Time and again, Choi tells me that Trust Exercise owes its final form to an upswell of rage, public and private. It began as a side project while she worked on what she thought would be her fifth novel — a story loosely based on her grandfather, a renowned scholar and critic in Korea, “a figure of both prominence and scandal.” She would head to Yale’s Sterling Memorial Library in between writing seminars to research Korean history, but find herself scribbling Sarah and David’s story. As the fall of 2016 and the election crept closer, “I was really irate and unruly with myself. I was feeling very much as if I’d wound up traveling down this road I hadn’t meant to travel.”

At the same time, Choi’s marriage of 13 years, to Times restaurant critic Pete Wells, came undone. The two have continued to share a house, though they live on separate floors, and co-parent their two sons, who are 11 and 14. They’d been together for six years prior to their marriage, encompassing Choi’s entire writing career. The Foreign Student and American Woman are both dedicated to Wells.

The couple had recently separated when the Access Hollywood tape leaked. Trust Exercise was initially inspired by abuse scandals like the one at the Bronx prep school Horace Mann. As the election grew closer, however, Choi realized that the conversations around sexual assault were becoming more urgent, as if Trump’s “grab ’em by the pussy” comments had uncorked a geyser of women’s anger.

Along came “Karen,” in a moment Choi remembers vividly. Choi was about to eat lunch with a friend who’d brought Russ & Daughters to her workspace. “I remember sort of dealing with the elevator to let him in so that we could eat together in the kitchen,” when a sudden idea popped into her head like a cartoon bubble. “She’s mad,” Choi thought, “and I heard her voice … I just thought, Karen’s pissed off. She probably didn’t experience those years, and those events, the way Sarah did, and that’s going to make her really mad.”

Choi also reexamined her own memories. “I remember beginning to feel the interest of grotesquely, inappropriately older men,” she says. She offers an anecdote, “like something out of Joyce Carol Oates”: When she was in middle school, Choi began calling a local radio station for song requests. The DJ flirted with her over the phone. “He would play my song, and I don’t know how it happened, but we developed this sort of telephone banter. I felt sophisticated and recognized as a smart, interesting girl, and somehow I gave him my address. I never met him. I don’t think. But he left me a package” — a T-shirt, a card, maybe a photo; she doesn’t really remember.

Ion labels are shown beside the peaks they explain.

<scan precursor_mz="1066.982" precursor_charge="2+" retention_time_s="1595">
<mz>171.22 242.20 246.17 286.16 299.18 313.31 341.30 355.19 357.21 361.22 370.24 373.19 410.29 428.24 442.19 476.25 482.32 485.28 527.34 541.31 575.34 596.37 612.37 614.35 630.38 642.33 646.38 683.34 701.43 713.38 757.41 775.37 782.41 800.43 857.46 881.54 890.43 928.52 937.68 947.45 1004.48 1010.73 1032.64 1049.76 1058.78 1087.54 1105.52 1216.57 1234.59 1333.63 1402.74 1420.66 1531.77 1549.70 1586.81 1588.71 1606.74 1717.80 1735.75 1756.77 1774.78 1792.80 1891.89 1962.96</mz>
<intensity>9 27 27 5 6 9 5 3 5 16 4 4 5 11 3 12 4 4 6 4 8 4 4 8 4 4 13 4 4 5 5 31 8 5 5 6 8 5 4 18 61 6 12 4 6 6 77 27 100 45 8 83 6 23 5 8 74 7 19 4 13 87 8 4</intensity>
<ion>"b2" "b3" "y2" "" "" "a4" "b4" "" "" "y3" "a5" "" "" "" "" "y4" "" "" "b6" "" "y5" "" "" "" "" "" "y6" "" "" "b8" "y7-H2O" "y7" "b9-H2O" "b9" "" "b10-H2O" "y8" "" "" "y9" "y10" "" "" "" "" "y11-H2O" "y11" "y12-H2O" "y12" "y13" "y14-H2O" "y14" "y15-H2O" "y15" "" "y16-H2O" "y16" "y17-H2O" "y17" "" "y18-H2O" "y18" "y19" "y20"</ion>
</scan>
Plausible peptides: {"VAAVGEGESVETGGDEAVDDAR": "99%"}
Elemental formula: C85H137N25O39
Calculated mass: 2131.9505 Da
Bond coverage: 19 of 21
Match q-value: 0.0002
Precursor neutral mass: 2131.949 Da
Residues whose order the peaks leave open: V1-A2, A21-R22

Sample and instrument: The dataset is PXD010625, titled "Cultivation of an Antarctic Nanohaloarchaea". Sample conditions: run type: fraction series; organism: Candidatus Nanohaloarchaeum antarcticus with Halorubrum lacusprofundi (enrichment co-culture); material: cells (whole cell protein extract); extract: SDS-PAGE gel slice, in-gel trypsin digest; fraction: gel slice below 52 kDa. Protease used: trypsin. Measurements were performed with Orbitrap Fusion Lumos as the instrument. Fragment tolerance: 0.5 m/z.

She had an older boyfriend in high school, too. (“Don’t tell my mother,” she says, laughing.) In grad school, “it was barely surprising that there were affairs being conducted between professors and graduate students.” It was gossip, not scandal.

But as Trust Exercise came together, Choi began to reevaluate her earlier use of sexual trauma as fictional backstory. In the late ’90s, when she came to the conclusion that The Foreign Student’s Katherine had been abused by that older professor; it “felt so deeply familiar and inevitable.” But with Trust Exercise, she began asking herself, “Why does it feel so inevitable?” Katherine, like Sarah, is “smart, she’s discerning, she’s attractive, she has agency, she has the power to choose things. Why does it seem so inevitable that she ends up tangled up with a much older man, who uses her and discards her? Why is that such a familiar story?”

Although sexual abuse is the through-line of Trust Exercise, the novel doesn’t hand down a verdict. That’s what makes it so riveting. “It’s not this simple scenario of the vampire men and victim girls,” Choi says on our long drive, growing animated. “I finished the book in draft form before the #MeToo autumn of 2017, but I wasn’t happy with it. I didn’t think it was done.” She had to write three more endings until she found the right one. But the Weinstein revelations didn’t encourage her to reconstruct it as a social-justice fantasy. “I completely disagree with this idea that we can just identify all of the bad men, and haul them into a pen, and lock the gate, and everything will be fine.” Choi expresses no sympathy for sexual abusers, but she does see something to be gained from breaking free of the tyranny of one single truth to examine how individuals distort and magnify their own memories.

The Kavanaugh hearings crystallized “everything that I’d ever thought about regarding Trust Exercise, in a nutshell,” she says. “I started to suspect that it wasn’t even about someone telling the truth, and someone telling lies, as much as it might have been about how differently two people can see the world.” If you grew up white and very privileged, like Kavanaugh, “you may not even remember the sorts of damage you might’ve inflicted on someone, because they didn’t even register to you at the time.” In this light, the title of her novel has a double meaning. It’s an acrobatic working out of the ultimate #MeToo question: Whom can we trust? Can we even trust ourselves?